It stands testament to the end of an era and its story of survival is remarkable – abandoned before completion, subjected to fire twice, damaged in World War II, and the subject of faltering restoration attempts for more than century, the beautiful palace of one of the last Ukrainian hetmans finally stands in all its glory. Kyrylo Rozumovskiy was once lauded by royalty, but his bid to gain more autonomy for Ukraine led to a fall from grace. What does a man who has lost all power do? In this case he builds a palace. What’s On details the palace’s amazing backstory and then goes on a tour.
The former ghost-town city of Baturyn in the Chernigiv region was gifted to Rozumovskiy by Empress Elizabeth in 1750 to allow him to transfer the capital of the Hetmanate (Ukrainian Cossack State) from Glukhiv to Baturyn soon after he was elected hetman. He transformed the city; setting up manufacturing, schools and a hospital with plans to establish a university. Rozumovskiy had grand designs and in 1754, he invited Italian architect Antonio Rinaldi, who had earned great prestige for his construction of the palace of Caserta near Naples, to look at possible designs for the city... But that was not to eventuate.
Rozumovskiy’s intentions to gain more autonomy for Ukraine were not met with enthusiasm by Imperial Russia and he was stripped of his role as hetman in 1764 and exiled from returning to his homeland. Only in 1794 did he return to Baturyn, his ego appearing unbruised. He still had grand plans and decided to establish a grandiose palace and park for himself. Thus, he commissioned Scottish architect Charles Cameron, a favourite of Empress Catherine II, who had designed palaces in Tsarkoye Selo, Pavlovsk and other places. However, this would be the first and only time one of Cameron’s designs would be realised in Ukraine. In 1799, construction of the neoclassical 55-room, three-storied palace along with two outbuildings and the park began.
Death, Demise And Resurrection
Rozumovskiy never got to see his dream home completed; in 1803 he died, aged 74. His death changed everything, decoration work on the palace stopped and it was abandoned. And so began its long decline. In 1824, a fire broke out that practically gutted the building.
The issue of restoration was first raised at the XIV All-Russian Archaeological Convention in 1908. Plans to restore it appeared to gain further traction the following year when Rozumovskiy’s great-grandson, Kamil Rozumovskiy, donated money for restoration with the idea of establishing a folk art museum. In 1911, the palace was placed under the guardianship of the Society for Preservation and Protection of the Architectural and Ancient Monuments in Russia and restoration began – an architect from St Petersburg, Oleksandr Bilogrud, oversaw the work until 1913.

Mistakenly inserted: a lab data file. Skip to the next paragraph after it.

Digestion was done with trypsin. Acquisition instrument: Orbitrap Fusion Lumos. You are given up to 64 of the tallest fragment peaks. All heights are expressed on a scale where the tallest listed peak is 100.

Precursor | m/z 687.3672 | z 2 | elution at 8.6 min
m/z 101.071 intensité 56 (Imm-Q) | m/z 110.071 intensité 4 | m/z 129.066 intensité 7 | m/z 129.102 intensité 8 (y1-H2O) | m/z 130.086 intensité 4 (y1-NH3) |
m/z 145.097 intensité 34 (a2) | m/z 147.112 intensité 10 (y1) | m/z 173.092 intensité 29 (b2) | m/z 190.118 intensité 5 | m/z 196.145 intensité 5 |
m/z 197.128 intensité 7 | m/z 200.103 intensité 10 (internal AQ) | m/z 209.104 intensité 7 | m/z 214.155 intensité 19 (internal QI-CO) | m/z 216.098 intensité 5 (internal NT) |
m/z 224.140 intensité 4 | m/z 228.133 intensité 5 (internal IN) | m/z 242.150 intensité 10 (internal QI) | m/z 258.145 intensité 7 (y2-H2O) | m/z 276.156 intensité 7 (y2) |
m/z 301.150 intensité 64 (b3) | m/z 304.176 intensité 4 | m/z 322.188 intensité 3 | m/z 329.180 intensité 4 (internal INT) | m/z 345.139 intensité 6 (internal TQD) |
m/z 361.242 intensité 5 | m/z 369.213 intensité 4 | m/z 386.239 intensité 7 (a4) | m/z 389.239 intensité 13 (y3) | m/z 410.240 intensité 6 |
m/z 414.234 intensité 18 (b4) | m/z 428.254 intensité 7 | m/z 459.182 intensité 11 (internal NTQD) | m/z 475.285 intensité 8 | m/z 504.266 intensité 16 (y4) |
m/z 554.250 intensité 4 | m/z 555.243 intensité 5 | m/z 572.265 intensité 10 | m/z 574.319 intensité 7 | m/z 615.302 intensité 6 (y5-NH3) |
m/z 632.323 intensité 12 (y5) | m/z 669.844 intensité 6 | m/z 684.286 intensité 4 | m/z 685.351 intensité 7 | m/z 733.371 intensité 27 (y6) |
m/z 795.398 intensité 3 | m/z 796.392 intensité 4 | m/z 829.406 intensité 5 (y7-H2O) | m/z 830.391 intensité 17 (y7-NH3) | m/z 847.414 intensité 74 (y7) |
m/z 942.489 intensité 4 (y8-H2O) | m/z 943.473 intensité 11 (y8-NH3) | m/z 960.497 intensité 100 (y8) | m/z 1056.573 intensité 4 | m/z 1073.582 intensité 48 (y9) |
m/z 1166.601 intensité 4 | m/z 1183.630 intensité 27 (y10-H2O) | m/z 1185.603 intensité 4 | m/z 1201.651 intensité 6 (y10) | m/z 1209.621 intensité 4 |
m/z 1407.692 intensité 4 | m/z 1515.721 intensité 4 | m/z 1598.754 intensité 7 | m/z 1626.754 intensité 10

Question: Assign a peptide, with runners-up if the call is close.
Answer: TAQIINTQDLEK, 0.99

But history was to intervene, World War I and the Russian Revolution led to the work being abandoned. A second fire extensively damaged the palace in 1923 and by this time the outbuildings were completely ruined. During World War II, the façade walls and decorative elements were seriously damaged. The second half of the 20th century saw several restoration attempts, which preserved the state of the palace, though none were completed. In 2002, the Cabinet of Ministers of Ukraine adopted the Comprehensive Programme for Hetman Capital Monument Preservation and work began. In August 2009, the renovated palace complex opened – complete for the first time in its 200-year history.
Looking At The Dream
Rozumovskiy’s dream is now realised and it is impressive as we found out when we visited. The palace complex consists of the palace and the rebuilt outbuildings located on both sides of an extensively landscaped park. The main façade of the palace is decorated with a loggia featuring eight columns and offers a magnificent view of the river Seim valley. The opposite side of the façade is decorated with Tuscan columns and a balcony.
Inside the palace, on the ground floor, we are greeted by portraits of Rozumovskiy and the architect Cameron. The interiors are decorated with replicas of Rozumovskiy family portraits and portraits of Alexander I, his wife Elisabeth Alexseyivna and Catherine II. On the ground floor there is also a chapel with an altar and icons from the 18th century. A key part of the display is a priceless heirloom – Rozumovskiy’s own broadsword, which was presented to the palace by descendant Gregor Rozumovskiy at its official opening.
The dining hall is decorated with figures from Greek mythology, a theme we find will repeat throughout the palace. The dining table is huge, seats 20 and is adorned with 11 large candelabra from the 19th century. It’s opulent and it is honestly hard to take it all in in just one visit – you leave with a sense of awe, not just at the original ambition of Rozumovskiy, but also at the fact this place has risen again like a phoenix from the ashes.
Unfortunately, Ukraine is often too cash-strapped to finance the revival of historical monuments; this palace is one of the few positive exceptions. Hopefully it will become an example to follow.
by Oleksandra Obushna